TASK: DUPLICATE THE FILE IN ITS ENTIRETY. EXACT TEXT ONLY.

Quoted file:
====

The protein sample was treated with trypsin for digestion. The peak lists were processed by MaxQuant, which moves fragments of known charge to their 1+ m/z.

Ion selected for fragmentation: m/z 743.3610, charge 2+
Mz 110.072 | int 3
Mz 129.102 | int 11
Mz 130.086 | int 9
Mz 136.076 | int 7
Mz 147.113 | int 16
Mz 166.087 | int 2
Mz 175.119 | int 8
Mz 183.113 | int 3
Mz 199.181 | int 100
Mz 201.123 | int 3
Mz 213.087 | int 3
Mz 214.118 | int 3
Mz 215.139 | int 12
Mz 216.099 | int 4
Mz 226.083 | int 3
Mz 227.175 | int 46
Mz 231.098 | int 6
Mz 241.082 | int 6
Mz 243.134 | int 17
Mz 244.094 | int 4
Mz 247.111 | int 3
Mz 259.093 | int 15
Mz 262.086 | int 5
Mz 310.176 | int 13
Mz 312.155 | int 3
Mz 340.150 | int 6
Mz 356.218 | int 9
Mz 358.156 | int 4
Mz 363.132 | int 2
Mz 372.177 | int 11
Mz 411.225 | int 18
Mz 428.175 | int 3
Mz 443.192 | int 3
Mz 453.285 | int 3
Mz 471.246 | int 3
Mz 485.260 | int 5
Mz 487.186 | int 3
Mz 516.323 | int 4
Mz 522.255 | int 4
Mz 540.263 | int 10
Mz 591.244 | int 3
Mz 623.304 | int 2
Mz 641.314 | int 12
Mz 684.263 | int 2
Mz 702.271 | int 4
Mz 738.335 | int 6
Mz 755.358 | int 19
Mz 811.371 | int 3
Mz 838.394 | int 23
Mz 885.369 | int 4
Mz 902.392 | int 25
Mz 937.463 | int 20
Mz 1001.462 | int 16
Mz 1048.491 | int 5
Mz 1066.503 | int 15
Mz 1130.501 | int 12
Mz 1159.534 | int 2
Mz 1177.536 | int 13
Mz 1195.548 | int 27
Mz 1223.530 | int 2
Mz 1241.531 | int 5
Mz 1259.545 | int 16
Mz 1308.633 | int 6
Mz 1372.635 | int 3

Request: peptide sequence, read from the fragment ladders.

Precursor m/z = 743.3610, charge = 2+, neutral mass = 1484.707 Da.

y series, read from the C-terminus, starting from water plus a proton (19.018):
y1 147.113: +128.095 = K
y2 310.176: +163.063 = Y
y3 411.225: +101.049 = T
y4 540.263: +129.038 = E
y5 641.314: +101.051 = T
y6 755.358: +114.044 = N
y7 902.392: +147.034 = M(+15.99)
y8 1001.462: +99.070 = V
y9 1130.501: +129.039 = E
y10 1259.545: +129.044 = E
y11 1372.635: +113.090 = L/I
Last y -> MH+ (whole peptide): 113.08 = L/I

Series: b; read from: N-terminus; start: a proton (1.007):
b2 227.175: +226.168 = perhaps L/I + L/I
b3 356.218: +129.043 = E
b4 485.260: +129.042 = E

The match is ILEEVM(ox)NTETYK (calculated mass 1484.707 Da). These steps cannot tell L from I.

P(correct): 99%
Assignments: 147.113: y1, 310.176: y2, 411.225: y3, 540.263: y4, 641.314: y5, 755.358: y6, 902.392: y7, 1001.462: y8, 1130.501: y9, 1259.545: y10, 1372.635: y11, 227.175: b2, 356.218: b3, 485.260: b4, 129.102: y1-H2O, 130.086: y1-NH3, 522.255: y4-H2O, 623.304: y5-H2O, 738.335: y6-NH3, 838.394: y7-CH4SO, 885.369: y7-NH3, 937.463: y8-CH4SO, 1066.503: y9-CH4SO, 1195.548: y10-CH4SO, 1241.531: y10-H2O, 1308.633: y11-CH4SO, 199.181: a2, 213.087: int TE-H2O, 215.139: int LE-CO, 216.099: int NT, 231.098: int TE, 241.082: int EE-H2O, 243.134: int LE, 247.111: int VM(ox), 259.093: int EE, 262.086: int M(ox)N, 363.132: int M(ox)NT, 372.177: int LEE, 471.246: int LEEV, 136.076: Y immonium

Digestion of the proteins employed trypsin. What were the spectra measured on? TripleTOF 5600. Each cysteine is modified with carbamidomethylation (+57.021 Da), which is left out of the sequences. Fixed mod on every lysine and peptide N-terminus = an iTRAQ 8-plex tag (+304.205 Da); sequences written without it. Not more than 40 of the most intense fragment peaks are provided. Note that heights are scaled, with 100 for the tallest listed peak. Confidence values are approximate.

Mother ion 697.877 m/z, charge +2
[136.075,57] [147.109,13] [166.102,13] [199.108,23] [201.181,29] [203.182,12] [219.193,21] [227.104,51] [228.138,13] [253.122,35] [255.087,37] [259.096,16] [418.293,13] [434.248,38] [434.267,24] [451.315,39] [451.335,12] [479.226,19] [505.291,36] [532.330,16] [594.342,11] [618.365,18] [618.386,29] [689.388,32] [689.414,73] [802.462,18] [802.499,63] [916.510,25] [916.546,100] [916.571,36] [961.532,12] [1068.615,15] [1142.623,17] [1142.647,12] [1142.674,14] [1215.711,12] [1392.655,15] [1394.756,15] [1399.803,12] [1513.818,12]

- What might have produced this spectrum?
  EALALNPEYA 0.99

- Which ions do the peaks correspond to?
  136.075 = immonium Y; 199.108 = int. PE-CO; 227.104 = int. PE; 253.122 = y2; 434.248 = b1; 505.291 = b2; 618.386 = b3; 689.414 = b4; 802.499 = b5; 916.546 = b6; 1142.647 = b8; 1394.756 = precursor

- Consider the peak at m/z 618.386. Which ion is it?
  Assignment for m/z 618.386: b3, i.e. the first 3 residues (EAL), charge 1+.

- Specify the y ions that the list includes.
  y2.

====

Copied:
The protein sample was treated with trypsin for digestion. The peak lists were processed by MaxQuant, which moves fragments of known charge to their 1+ m/z.

Ion selected for fragmentation: m/z 743.3610, charge 2+
Mz 110.072 | int 3
Mz 129.102 | int 11
Mz 130.086 | int 9
Mz 136.076 | int 7
Mz 147.113 | int 16
Mz 166.087 | int 2
Mz 175.119 | int 8
Mz 183.113 | int 3
Mz 199.181 | int 100
Mz 201.123 | int 3
Mz 213.087 | int 3
Mz 214.118 | int 3
Mz 215.139 | int 12
Mz 216.099 | int 4
Mz 226.083 | int 3
Mz 227.175 | int 46
Mz 231.098 | int 6
Mz 241.082 | int 6
Mz 243.134 | int 17
Mz 244.094 | int 4
Mz 247.111 | int 3
Mz 259.093 | int 15
Mz 262.086 | int 5
Mz 310.176 | int 13
Mz 312.155 | int 3
Mz 340.150 | int 6
Mz 356.218 | int 9
Mz 358.156 | int 4
Mz 363.132 | int 2
Mz 372.177 | int 11
Mz 411.225 | int 18
Mz 428.175 | int 3
Mz 443.192 | int 3
Mz 453.285 | int 3
Mz 471.246 | int 3
Mz 485.260 | int 5
Mz 487.186 | int 3
Mz 516.323 | int 4
Mz 522.255 | int 4
Mz 540.263 | int 10
Mz 591.244 | int 3
Mz 623.304 | int 2
Mz 641.314 | int 12
Mz 684.263 | int 2
Mz 702.271 | int 4
Mz 738.335 | int 6
Mz 755.358 | int 19
Mz 811.371 | int 3
Mz 838.394 | int 23
Mz 885.369 | int 4
Mz 902.392 | int 25
Mz 937.463 | int 20
Mz 1001.462 | int 16
Mz 1048.491 | int 5
Mz 1066.503 | int 15
Mz 1130.501 | int 12
Mz 1159.534 | int 2
Mz 1177.536 | int 13
Mz 1195.548 | int 27
Mz 1223.530 | int 2
Mz 1241.531 | int 5
Mz 1259.545 | int 16
Mz 1308.633 | int 6
Mz 1372.635 | int 3

Request: peptide sequence, read from the fragment ladders.

Precursor m/z = 743.3610, charge = 2+, neutral mass = 1484.707 Da.

y series, read from the C-terminus, starting from water plus a proton (19.018):
y1 147.113: +128.095 = K
y2 310.176: +163.063 = Y
y3 411.225: +101.049 = T
y4 540.263: +129.038 = E
y5 641.314: +101.051 = T
y6 755.358: +114.044 = N
y7 902.392: +147.034 = M(+15.99)
y8 1001.462: +99.070 = V
y9 1130.501: +129.039 = E
y10 1259.545: +129.044 = E
y11 1372.635: +113.090 = L/I
Last y -> MH+ (whole peptide): 113.08 = L/I

Series: b; read from: N-terminus; start: a proton (1.007):
b2 227.175: +226.168 = perhaps L/I + L/I
b3 356.218: +129.043 = E
b4 485.260: +129.042 = E

The match is ILEEVM(ox)NTETYK (calculated mass 1484.707 Da). These steps cannot tell L from I.

P(correct): 99%
Assignments: 147.113: y1, 310.176: y2, 411.225: y3, 540.263: y4, 641.314: y5, 755.358: y6, 902.392: y7, 1001.462: y8, 1130.501: y9, 1259.545: y10, 1372.635: y11, 227.175: b2, 356.218: b3, 485.260: b4, 129.102: y1-H2O, 130.086: y1-NH3, 522.255: y4-H2O, 623.304: y5-H2O, 738.335: y6-NH3, 838.394: y7-CH4SO, 885.369: y7-NH3, 937.463: y8-CH4SO, 1066.503: y9-CH4SO, 1195.548: y10-CH4SO, 1241.531: y10-H2O, 1308.633: y11-CH4SO, 199.181: a2, 213.087: int TE-H2O, 215.139: int LE-CO, 216.099: int NT, 231.098: int TE, 241.082: int EE-H2O, 243.134: int LE, 247.111: int VM(ox), 259.093: int EE, 262.086: int M(ox)N, 363.132: int M(ox)NT, 372.177: int LEE, 471.246: int LEEV, 136.076: Y immonium

Digestion of the proteins employed trypsin. What were the spectra measured on? TripleTOF 5600. Each cysteine is modified with carbamidomethylation (+57.021 Da), which is left out of the sequences. Fixed mod on every lysine and peptide N-terminus = an iTRAQ 8-plex tag (+304.205 Da); sequences written without it. Not more than 40 of the most intense fragment peaks are provided. Note that heights are scaled, with 100 for the tallest listed peak. Confidence values are approximate.

Mother ion 697.877 m/z, charge +2
[136.075,57] [147.109,13] [166.102,13] [199.108,23] [201.181,29] [203.182,12] [219.193,21] [227.104,51] [228.138,13] [253.122,35] [255.087,37] [259.096,16] [418.293,13] [434.248,38] [434.267,24] [451.315,39] [451.335,12] [479.226,19] [505.291,36] [532.330,16] [594.342,11] [618.365,18] [618.386,29] [689.388,32] [689.414,73] [802.462,18] [802.499,63] [916.510,25] [916.546,100] [916.571,36] [961.532,12] [1068.615,15] [1142.623,17] [1142.647,12] [1142.674,14] [1215.711,12] [1392.655,15] [1394.756,15] [1399.803,12] [1513.818,12]

- What might have produced this spectrum?
  EALALNPEYA 0.99

- Which ions do the peaks correspond to?
  136.075 = immonium Y; 199.108 = int. PE-CO; 227.104 = int. PE; 253.122 = y2; 434.248 = b1; 505.291 = b2; 618.386 = b3; 689.414 = b4; 802.499 = b5; 916.546 = b6; 1142.647 = b8; 1394.756 = precursor

- Consider the peak at m/z 618.386. Which ion is it?
  Assignment for m/z 618.386: b3, i.e. the first 3 residues (EAL), charge 1+.

- Specify the y ions that the list includes.
  y2.